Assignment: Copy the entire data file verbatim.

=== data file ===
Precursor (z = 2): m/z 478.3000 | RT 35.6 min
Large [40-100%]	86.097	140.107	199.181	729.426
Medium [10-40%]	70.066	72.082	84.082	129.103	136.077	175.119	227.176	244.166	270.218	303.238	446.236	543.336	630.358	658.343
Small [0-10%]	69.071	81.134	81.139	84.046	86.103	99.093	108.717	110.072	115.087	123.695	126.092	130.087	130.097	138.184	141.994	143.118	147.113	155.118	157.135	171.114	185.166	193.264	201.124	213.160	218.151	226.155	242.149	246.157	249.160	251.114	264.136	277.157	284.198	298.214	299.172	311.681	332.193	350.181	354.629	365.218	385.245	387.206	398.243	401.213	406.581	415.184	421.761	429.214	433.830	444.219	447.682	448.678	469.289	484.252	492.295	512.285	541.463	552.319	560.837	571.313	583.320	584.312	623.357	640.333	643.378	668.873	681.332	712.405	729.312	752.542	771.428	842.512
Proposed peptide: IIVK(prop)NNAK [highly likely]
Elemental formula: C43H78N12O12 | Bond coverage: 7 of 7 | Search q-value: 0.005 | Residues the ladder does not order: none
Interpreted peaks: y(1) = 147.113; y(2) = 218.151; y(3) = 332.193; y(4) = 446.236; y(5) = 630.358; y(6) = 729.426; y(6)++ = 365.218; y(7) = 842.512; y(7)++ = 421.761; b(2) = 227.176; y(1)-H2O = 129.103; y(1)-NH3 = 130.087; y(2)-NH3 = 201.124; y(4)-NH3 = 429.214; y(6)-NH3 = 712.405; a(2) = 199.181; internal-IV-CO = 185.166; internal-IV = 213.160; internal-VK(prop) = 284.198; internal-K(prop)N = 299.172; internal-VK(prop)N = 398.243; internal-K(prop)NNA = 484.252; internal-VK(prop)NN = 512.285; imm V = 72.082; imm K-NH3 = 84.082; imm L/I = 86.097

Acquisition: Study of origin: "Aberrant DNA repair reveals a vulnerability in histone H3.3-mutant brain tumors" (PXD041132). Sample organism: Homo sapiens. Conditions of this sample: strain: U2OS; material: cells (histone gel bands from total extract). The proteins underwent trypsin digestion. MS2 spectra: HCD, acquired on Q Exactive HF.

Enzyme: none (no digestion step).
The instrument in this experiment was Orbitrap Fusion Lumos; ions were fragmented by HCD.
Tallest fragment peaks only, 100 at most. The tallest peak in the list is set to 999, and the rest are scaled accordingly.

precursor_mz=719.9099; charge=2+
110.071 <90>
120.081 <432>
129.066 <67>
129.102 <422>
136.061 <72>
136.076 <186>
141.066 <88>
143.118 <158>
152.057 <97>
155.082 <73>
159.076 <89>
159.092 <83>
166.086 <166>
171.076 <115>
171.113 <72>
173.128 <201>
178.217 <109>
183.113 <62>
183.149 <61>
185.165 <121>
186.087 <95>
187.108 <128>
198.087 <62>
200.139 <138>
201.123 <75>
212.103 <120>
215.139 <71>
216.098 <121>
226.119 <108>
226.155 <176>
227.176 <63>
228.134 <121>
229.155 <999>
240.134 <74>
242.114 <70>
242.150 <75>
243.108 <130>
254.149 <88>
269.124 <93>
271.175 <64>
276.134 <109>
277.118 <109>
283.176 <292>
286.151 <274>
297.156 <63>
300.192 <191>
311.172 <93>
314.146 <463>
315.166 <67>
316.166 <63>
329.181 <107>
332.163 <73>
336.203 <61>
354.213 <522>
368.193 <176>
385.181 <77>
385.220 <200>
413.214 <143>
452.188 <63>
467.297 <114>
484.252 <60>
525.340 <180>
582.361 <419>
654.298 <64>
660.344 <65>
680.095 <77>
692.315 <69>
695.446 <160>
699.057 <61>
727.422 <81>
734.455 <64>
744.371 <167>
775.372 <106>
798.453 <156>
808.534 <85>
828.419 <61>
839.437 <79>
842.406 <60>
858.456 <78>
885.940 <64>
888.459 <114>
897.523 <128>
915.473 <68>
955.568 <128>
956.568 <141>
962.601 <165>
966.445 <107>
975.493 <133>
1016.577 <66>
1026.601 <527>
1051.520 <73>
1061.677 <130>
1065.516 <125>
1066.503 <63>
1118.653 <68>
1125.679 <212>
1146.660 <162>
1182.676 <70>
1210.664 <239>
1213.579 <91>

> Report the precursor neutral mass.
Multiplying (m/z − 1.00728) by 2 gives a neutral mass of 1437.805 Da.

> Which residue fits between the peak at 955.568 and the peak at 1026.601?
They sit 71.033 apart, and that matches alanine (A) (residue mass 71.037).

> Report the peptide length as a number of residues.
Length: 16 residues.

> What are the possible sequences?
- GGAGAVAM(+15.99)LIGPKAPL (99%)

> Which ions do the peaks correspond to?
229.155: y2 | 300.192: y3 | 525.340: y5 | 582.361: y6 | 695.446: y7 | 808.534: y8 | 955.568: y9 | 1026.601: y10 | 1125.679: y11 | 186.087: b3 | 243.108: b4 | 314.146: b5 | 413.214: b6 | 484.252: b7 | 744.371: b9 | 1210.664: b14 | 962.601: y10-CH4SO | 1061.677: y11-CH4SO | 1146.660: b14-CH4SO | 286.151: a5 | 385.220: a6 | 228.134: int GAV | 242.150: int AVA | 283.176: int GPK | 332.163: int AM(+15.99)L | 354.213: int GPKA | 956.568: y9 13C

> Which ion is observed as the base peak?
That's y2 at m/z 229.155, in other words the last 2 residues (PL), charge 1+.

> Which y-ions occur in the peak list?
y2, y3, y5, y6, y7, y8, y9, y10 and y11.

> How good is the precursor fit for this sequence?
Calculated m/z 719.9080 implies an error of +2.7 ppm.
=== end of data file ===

Precursor (z = 2): m/z 478.3000 | RT 35.6 min
Large [40-100%]	86.097	140.107	199.181	729.426
Medium [10-40%]	70.066	72.082	84.082	129.103	136.077	175.119	227.176	244.166	270.218	303.238	446.236	543.336	630.358	658.343
Small [0-10%]	69.071	81.134	81.139	84.046	86.103	99.093	108.717	110.072	115.087	123.695	126.092	130.087	130.097	138.184	141.994	143.118	147.113	155.118	157.135	171.114	185.166	193.264	201.124	213.160	218.151	226.155	242.149	246.157	249.160	251.114	264.136	277.157	284.198	298.214	299.172	311.681	332.193	350.181	354.629	365.218	385.245	387.206	398.243	401.213	406.581	415.184	421.761	429.214	433.830	444.219	447.682	448.678	469.289	484.252	492.295	512.285	541.463	552.319	560.837	571.313	583.320	584.312	623.357	640.333	643.378	668.873	681.332	712.405	729.312	752.542	771.428	842.512
Proposed peptide: IIVK(prop)NNAK [highly likely]
Elemental formula: C43H78N12O12 | Bond coverage: 7 of 7 | Search q-value: 0.005 | Residues the ladder does not order: none
Interpreted peaks: y(1) = 147.113; y(2) = 218.151; y(3) = 332.193; y(4) = 446.236; y(5) = 630.358; y(6) = 729.426; y(6)++ = 365.218; y(7) = 842.512; y(7)++ = 421.761; b(2) = 227.176; y(1)-H2O = 129.103; y(1)-NH3 = 130.087; y(2)-NH3 = 201.124; y(4)-NH3 = 429.214; y(6)-NH3 = 712.405; a(2) = 199.181; internal-IV-CO = 185.166; internal-IV = 213.160; internal-VK(prop) = 284.198; internal-K(prop)N = 299.172; internal-VK(prop)N = 398.243; internal-K(prop)NNA = 484.252; internal-VK(prop)NN = 512.285; imm V = 72.082; imm K-NH3 = 84.082; imm L/I = 86.097

Acquisition: Study of origin: "Aberrant DNA repair reveals a vulnerability in histone H3.3-mutant brain tumors" (PXD041132). Sample organism: Homo sapiens. Conditions of this sample: strain: U2OS; material: cells (histone gel bands from total extract). The proteins underwent trypsin digestion. MS2 spectra: HCD, acquired on Q Exactive HF.

Enzyme: none (no digestion step).
The instrument in this experiment was Orbitrap Fusion Lumos; ions were fragmented by HCD.
Tallest fragment peaks only, 100 at most. The tallest peak in the list is set to 999, and the rest are scaled accordingly.

precursor_mz=719.9099; charge=2+
110.071 <90>
120.081 <432>
129.066 <67>
129.102 <422>
136.061 <72>
136.076 <186>
141.066 <88>
143.118 <158>
152.057 <97>
155.082 <73>
159.076 <89>
159.092 <83>
166.086 <166>
171.076 <115>
171.113 <72>
173.128 <201>
178.217 <109>
183.113 <62>
183.149 <61>
185.165 <121>
186.087 <95>
187.108 <128>
198.087 <62>
200.139 <138>
201.123 <75>
212.103 <120>
215.139 <71>
216.098 <121>
226.119 <108>
226.155 <176>
227.176 <63>
228.134 <121>
229.155 <999>
240.134 <74>
242.114 <70>
242.150 <75>
243.108 <130>
254.149 <88>
269.124 <93>
271.175 <64>
276.134 <109>
277.118 <109>
283.176 <292>
286.151 <274>
297.156 <63>
300.192 <191>
311.172 <93>
314.146 <463>
315.166 <67>
316.166 <63>
329.181 <107>
332.163 <73>
336.203 <61>
354.213 <522>
368.193 <176>
385.181 <77>
385.220 <200>
413.214 <143>
452.188 <63>
467.297 <114>
484.252 <60>
525.340 <180>
582.361 <419>
654.298 <64>
660.344 <65>
680.095 <77>
692.315 <69>
695.446 <160>
699.057 <61>
727.422 <81>
734.455 <64>
744.371 <167>
775.372 <106>
798.453 <156>
808.534 <85>
828.419 <61>
839.437 <79>
842.406 <60>
858.456 <78>
885.940 <64>
888.459 <114>
897.523 <128>
915.473 <68>
955.568 <128>
956.568 <141>
962.601 <165>
966.445 <107>
975.493 <133>
1016.577 <66>
1026.601 <527>
1051.520 <73>
1061.677 <130>
1065.516 <125>
1066.503 <63>
1118.653 <68>
1125.679 <212>
1146.660 <162>
1182.676 <70>
1210.664 <239>
1213.579 <91>

> Report the precursor neutral mass.
Multiplying (m/z − 1.00728) by 2 gives a neutral mass of 1437.805 Da.

> Which residue fits between the peak at 955.568 and the peak at 1026.601?
They sit 71.033 apart, and that matches alanine (A) (residue mass 71.037).

> Report the peptide length as a number of residues.
Length: 16 residues.

> What are the possible sequences?
- GGAGAVAM(+15.99)LIGPKAPL (99%)

> Which ions do the peaks correspond to?
229.155: y2 | 300.192: y3 | 525.340: y5 | 582.361: y6 | 695.446: y7 | 808.534: y8 | 955.568: y9 | 1026.601: y10 | 1125.679: y11 | 186.087: b3 | 243.108: b4 | 314.146: b5 | 413.214: b6 | 484.252: b7 | 744.371: b9 | 1210.664: b14 | 962.601: y10-CH4SO | 1061.677: y11-CH4SO | 1146.660: b14-CH4SO | 286.151: a5 | 385.220: a6 | 228.134: int GAV | 242.150: int AVA | 283.176: int GPK | 332.163: int AM(+15.99)L | 354.213: int GPKA | 956.568: y9 13C

> Which ion is observed as the base peak?
That's y2 at m/z 229.155, in other words the last 2 residues (PL), charge 1+.

> Which y-ions occur in the peak list?
y2, y3, y5, y6, y7, y8, y9, y10 and y11.

> How good is the precursor fit for this sequence?
Calculated m/z 719.9080 implies an error of +2.7 ppm.